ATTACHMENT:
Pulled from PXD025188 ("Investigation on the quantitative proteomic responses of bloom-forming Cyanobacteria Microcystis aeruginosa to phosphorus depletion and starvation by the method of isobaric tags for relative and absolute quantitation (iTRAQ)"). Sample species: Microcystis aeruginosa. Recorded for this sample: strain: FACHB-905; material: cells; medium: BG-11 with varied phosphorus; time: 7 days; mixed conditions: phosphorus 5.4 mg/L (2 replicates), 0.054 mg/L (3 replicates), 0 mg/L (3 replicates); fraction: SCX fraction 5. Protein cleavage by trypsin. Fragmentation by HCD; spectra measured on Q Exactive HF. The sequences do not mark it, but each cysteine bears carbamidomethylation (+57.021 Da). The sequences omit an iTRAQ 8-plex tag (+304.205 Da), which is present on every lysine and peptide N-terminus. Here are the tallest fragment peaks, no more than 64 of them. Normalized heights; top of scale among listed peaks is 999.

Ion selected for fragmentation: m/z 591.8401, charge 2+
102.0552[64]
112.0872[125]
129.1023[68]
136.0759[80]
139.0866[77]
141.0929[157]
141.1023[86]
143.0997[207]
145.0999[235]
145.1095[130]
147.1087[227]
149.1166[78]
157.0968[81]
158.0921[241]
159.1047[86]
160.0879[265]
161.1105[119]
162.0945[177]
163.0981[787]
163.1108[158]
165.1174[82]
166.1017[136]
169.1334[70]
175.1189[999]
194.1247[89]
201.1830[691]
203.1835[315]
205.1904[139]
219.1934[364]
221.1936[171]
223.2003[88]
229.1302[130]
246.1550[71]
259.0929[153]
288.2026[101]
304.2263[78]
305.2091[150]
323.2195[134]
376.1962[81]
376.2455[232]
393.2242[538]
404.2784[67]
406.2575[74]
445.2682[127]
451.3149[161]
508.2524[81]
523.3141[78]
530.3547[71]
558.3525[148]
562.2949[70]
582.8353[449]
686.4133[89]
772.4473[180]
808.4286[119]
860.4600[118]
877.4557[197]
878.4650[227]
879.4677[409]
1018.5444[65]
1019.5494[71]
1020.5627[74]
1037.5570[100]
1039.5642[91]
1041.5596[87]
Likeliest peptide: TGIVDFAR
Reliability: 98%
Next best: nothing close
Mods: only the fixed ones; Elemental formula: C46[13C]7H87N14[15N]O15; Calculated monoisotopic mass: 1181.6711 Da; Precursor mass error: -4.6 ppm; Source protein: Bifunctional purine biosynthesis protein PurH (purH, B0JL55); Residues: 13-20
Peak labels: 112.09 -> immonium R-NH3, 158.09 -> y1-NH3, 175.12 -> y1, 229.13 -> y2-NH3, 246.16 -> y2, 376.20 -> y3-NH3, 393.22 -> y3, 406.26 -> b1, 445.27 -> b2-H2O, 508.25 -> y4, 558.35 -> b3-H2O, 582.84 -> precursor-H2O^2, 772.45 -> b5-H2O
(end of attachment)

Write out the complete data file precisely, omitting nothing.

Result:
Pulled from PXD025188 ("Investigation on the quantitative proteomic responses of bloom-forming Cyanobacteria Microcystis aeruginosa to phosphorus depletion and starvation by the method of isobaric tags for relative and absolute quantitation (iTRAQ)"). Sample species: Microcystis aeruginosa. Recorded for this sample: strain: FACHB-905; material: cells; medium: BG-11 with varied phosphorus; time: 7 days; mixed conditions: phosphorus 5.4 mg/L (2 replicates), 0.054 mg/L (3 replicates), 0 mg/L (3 replicates); fraction: SCX fraction 5. Protein cleavage by trypsin. Fragmentation by HCD; spectra measured on Q Exactive HF. The sequences do not mark it, but each cysteine bears carbamidomethylation (+57.021 Da). The sequences omit an iTRAQ 8-plex tag (+304.205 Da), which is present on every lysine and peptide N-terminus. Here are the tallest fragment peaks, no more than 64 of them. Normalized heights; top of scale among listed peaks is 999.

Ion selected for fragmentation: m/z 591.8401, charge 2+
102.0552[64]
112.0872[125]
129.1023[68]
136.0759[80]
139.0866[77]
141.0929[157]
141.1023[86]
143.0997[207]
145.0999[235]
145.1095[130]
147.1087[227]
149.1166[78]
157.0968[81]
158.0921[241]
159.1047[86]
160.0879[265]
161.1105[119]
162.0945[177]
163.0981[787]
163.1108[158]
165.1174[82]
166.1017[136]
169.1334[70]
175.1189[999]
194.1247[89]
201.1830[691]
203.1835[315]
205.1904[139]
219.1934[364]
221.1936[171]
223.2003[88]
229.1302[130]
246.1550[71]
259.0929[153]
288.2026[101]
304.2263[78]
305.2091[150]
323.2195[134]
376.1962[81]
376.2455[232]
393.2242[538]
404.2784[67]
406.2575[74]
445.2682[127]
451.3149[161]
508.2524[81]
523.3141[78]
530.3547[71]
558.3525[148]
562.2949[70]
582.8353[449]
686.4133[89]
772.4473[180]
808.4286[119]
860.4600[118]
877.4557[197]
878.4650[227]
879.4677[409]
1018.5444[65]
1019.5494[71]
1020.5627[74]
1037.5570[100]
1039.5642[91]
1041.5596[87]
Likeliest peptide: TGIVDFAR
Reliability: 98%
Next best: nothing close
Mods: only the fixed ones; Elemental formula: C46[13C]7H87N14[15N]O15; Calculated monoisotopic mass: 1181.6711 Da; Precursor mass error: -4.6 ppm; Source protein: Bifunctional purine biosynthesis protein PurH (purH, B0JL55); Residues: 13-20
Peak labels: 112.09 -> immonium R-NH3, 158.09 -> y1-NH3, 175.12 -> y1, 229.13 -> y2-NH3, 246.16 -> y2, 376.20 -> y3-NH3, 393.22 -> y3, 406.26 -> b1, 445.27 -> b2-H2O, 508.25 -> y4, 558.35 -> b3-H2O, 582.84 -> precursor-H2O^2, 772.45 -> b5-H2O